This compendium raises the more general question of what is the overall contribution of blacks to American culture? One appealing, if possibly grandiose, perspective might be called the Patriotic Black Chauvinism of blues critic and novelist Albert Murray. In contrast to so many other black literary intellectuals, who've only been employed as professors and who now reside in such hotbeds of African American culture as Amherst and Santa Cruz, Murray is a retired Air Force major living in Harlem. Along with his friend Ralph Ellison (author of Invisible Man) and disciples such as trumpeter Wynton Marsalis, Murray has argued that rather than merely being a pitiful victim of racism, the black man's defiant sense of style makes him the most distinctively representative of Americans. That seems fairly plausible, if unprovable. A cruder version is testable: If America otherwise was as WASPish as Protestant Canada, would blacks by themselves make America a much more interesting place than Canada? Most definitely. (Of course, several other American ethnic groups could claim the same: after all, for better or worse, America is a lot less boring than Canada.)
Albert Lee Murray was born on May 12, 1916, in Nokomis, Ala., to middle-class parents who soon gave him up for adoption to Hugh Murray, a laborer, and his wife, Matty. “It’s just like the prince left among the paupers,” said Mr. Murray, who learned of his adoption when he was about 11. ... As rendered in Mr. Murray’s inventive prose, the adolescent Scooter and his friend Buddy Marshall could imagine themselves as “explorers and discoverers and Indian scouts as well as sea pirates and cowboys and African spear fighters not to mention the two schemingest gamblers and back alley ramblers this side of Philmayork.”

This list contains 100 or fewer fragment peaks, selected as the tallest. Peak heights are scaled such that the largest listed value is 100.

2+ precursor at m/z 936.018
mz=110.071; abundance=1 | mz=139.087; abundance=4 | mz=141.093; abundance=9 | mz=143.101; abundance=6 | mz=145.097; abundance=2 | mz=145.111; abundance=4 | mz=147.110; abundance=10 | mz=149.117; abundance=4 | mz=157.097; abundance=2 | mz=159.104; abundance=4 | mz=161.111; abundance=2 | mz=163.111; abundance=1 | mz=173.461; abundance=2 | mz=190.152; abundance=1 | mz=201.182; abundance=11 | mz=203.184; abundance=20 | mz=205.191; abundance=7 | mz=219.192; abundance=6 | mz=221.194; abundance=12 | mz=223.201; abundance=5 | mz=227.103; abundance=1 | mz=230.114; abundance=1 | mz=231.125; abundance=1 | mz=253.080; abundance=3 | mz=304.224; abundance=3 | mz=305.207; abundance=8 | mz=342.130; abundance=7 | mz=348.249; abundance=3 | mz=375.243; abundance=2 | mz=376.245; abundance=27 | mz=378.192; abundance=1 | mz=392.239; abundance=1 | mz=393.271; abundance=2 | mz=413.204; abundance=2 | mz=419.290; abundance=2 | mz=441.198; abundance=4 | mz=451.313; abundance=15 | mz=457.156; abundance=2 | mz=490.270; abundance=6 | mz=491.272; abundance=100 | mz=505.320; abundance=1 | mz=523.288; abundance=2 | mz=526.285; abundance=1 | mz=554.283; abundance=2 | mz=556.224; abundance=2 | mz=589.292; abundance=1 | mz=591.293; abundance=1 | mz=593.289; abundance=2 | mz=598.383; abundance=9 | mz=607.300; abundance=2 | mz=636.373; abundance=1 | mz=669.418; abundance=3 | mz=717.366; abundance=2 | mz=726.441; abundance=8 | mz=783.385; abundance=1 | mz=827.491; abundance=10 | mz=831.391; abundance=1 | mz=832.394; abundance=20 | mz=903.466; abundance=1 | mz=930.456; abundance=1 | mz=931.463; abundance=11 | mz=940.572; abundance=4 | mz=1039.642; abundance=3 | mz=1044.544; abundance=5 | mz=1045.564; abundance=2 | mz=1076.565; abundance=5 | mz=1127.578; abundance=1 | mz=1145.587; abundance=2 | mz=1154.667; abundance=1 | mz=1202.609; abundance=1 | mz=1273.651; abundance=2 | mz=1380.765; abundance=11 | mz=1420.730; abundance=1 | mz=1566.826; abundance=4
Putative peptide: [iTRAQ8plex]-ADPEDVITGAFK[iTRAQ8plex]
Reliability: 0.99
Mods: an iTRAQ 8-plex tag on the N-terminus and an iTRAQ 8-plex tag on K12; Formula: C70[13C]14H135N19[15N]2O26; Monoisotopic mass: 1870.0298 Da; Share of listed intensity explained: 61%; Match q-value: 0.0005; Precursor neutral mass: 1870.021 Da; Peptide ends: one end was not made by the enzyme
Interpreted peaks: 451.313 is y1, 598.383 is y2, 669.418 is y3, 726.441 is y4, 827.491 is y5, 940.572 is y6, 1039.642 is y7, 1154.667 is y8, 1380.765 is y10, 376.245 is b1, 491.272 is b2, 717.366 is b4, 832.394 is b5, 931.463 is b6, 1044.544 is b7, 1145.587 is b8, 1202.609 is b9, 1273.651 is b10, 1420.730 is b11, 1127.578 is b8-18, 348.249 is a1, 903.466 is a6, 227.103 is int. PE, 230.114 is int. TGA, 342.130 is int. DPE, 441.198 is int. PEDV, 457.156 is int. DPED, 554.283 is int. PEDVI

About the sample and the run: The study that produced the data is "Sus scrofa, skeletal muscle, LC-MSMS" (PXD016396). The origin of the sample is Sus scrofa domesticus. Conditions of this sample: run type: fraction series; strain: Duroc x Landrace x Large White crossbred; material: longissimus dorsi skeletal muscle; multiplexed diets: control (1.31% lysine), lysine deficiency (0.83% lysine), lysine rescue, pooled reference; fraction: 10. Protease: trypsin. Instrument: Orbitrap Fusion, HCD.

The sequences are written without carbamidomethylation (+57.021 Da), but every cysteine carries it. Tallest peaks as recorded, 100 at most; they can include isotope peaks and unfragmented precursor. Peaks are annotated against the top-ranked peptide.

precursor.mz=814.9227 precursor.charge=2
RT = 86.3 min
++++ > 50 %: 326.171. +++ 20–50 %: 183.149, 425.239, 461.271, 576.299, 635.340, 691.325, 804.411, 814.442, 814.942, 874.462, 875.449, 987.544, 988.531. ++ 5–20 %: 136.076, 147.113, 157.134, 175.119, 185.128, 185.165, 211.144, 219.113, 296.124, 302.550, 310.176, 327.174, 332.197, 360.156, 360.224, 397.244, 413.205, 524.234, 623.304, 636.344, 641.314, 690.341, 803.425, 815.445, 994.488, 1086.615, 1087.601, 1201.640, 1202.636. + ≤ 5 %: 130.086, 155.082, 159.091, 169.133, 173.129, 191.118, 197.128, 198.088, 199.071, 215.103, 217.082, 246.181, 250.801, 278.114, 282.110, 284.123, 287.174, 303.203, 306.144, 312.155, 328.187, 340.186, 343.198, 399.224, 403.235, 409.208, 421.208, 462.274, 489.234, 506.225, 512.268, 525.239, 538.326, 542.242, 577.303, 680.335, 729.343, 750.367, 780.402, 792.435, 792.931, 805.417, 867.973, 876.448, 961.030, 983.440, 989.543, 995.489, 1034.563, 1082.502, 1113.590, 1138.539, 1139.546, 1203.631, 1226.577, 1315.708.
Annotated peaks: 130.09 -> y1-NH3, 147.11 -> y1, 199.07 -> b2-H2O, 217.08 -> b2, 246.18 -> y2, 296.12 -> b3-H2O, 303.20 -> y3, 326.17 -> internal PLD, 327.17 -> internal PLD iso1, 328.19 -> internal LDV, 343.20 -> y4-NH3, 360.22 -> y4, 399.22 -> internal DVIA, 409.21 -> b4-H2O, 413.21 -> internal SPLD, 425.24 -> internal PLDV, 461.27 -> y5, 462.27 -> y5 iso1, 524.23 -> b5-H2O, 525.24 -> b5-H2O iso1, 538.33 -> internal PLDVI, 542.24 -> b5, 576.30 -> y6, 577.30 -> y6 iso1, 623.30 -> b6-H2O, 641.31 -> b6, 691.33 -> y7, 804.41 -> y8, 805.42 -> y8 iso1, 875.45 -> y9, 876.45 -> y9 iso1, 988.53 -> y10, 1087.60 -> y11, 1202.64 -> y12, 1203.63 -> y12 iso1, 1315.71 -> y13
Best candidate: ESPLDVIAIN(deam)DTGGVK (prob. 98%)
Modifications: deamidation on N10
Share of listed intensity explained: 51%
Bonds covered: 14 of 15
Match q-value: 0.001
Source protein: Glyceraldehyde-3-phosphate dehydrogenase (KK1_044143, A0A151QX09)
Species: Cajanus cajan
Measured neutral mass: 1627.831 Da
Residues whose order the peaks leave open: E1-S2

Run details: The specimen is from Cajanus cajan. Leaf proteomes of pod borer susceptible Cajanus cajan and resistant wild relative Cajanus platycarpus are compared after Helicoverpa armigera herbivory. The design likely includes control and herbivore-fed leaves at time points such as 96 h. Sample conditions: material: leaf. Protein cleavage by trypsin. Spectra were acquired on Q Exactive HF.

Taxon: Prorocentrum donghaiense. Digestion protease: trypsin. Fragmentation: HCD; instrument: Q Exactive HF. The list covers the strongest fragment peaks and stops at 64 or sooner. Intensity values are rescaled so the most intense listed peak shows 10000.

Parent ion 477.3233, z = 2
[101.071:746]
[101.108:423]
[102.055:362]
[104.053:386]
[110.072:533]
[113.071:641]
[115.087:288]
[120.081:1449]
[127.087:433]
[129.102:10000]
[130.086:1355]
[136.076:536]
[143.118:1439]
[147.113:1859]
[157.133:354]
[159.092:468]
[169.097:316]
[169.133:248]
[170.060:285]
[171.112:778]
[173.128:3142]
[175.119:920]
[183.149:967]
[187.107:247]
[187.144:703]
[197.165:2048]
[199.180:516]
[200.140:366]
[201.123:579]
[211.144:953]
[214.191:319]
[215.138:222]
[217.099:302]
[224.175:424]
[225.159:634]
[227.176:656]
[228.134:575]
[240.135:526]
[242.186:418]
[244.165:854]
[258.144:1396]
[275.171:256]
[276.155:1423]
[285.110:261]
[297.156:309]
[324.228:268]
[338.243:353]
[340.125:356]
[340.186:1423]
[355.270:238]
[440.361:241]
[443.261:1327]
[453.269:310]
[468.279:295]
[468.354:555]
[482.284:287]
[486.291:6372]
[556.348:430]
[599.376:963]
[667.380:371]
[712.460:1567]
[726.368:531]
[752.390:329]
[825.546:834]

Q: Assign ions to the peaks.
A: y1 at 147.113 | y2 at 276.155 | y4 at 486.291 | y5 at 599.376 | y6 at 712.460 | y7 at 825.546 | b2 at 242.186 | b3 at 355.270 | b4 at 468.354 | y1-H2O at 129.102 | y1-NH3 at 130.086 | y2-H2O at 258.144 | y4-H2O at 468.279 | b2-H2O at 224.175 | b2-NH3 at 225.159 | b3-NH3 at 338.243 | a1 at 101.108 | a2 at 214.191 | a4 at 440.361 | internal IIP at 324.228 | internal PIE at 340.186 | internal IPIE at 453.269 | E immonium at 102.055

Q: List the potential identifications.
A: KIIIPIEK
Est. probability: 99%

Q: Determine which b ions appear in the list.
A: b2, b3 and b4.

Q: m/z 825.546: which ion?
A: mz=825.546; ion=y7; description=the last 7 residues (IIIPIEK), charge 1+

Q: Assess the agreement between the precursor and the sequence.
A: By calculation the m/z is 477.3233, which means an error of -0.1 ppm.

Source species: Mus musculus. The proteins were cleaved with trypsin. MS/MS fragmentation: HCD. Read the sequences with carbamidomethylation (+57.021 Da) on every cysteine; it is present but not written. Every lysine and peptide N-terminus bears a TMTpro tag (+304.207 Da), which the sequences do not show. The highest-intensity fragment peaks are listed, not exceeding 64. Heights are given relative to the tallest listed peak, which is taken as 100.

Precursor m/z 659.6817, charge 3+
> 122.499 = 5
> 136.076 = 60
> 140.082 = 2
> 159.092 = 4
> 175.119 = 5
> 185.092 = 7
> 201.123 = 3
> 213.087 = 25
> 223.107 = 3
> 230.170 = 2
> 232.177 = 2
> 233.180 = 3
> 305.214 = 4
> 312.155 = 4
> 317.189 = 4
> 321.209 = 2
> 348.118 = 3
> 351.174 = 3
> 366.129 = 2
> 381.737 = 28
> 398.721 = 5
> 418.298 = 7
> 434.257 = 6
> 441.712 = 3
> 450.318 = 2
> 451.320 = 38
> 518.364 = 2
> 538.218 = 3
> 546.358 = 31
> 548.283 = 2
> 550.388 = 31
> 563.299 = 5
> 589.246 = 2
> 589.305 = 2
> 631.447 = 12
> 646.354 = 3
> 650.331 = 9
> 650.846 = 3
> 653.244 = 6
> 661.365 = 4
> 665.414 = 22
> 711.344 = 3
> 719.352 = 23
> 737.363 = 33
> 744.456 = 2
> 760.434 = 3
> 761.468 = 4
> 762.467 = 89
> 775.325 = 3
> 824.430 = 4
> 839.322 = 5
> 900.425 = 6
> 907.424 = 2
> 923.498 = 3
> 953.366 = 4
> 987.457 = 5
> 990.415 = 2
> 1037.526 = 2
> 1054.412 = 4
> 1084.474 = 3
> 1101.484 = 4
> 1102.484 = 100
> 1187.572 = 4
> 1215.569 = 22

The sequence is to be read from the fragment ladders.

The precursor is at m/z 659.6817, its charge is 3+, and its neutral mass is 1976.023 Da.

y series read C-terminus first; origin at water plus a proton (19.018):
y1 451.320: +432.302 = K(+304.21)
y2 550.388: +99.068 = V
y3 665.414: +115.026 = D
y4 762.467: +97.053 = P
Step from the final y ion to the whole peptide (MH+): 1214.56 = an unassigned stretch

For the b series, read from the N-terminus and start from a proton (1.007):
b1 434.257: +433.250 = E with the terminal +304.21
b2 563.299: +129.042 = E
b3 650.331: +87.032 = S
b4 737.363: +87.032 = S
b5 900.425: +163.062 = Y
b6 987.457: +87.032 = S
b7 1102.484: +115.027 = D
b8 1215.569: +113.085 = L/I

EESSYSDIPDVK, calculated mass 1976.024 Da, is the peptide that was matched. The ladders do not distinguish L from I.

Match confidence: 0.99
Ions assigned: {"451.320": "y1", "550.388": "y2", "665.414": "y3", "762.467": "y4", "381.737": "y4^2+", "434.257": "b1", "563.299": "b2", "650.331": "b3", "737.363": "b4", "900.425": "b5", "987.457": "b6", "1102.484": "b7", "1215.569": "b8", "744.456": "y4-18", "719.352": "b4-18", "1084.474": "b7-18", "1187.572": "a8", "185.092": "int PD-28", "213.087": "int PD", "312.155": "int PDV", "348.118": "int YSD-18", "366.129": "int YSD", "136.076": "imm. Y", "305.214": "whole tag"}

After graduating from the Mobile County Training School, where he earned letters in three sports and was voted the best all-around student, Mr. Murray enrolled at Tuskegee Institute, where he discovered literature and immersed himself in Hemingway, Faulkner, Joyce and Mann. He met Ralph Ellison, an upperclassman, as well as another student, Mozelle Menefee, who became his wife in 1941. She survives him, as does their daughter, Michéle Murray, who became a dancer with the Alvin Ailey company.
... He enlisted in the military in 1943 and spent the last two years of World War II in the Army Air Corps. After the war, the Murrays moved to New York City, where he used the G.I. Bill to earn a master’s degree from N.Y.U. and renew his friendship with Ellison. In 1951, a year before Ellison published his classic work, “Invisible Man,” Mr. Murray rejoined the military, entering the Air Force. He served in the military, peripatetically, for 11 years
My recollection is that when Murray was serving at bases in West Germany, he'd hop the train for Paris every time he got some leave and go hang out with the black jazz greats then in France. I believe Murray tended to see the glass as half full. While it was a shame that America was less welcoming to these artists than France was, he couldn't overlook that the American taxpayers were paying for his glorious Bohemian weekends in Paris by providing him with a good square job Monday to Friday that got him saluted all the time.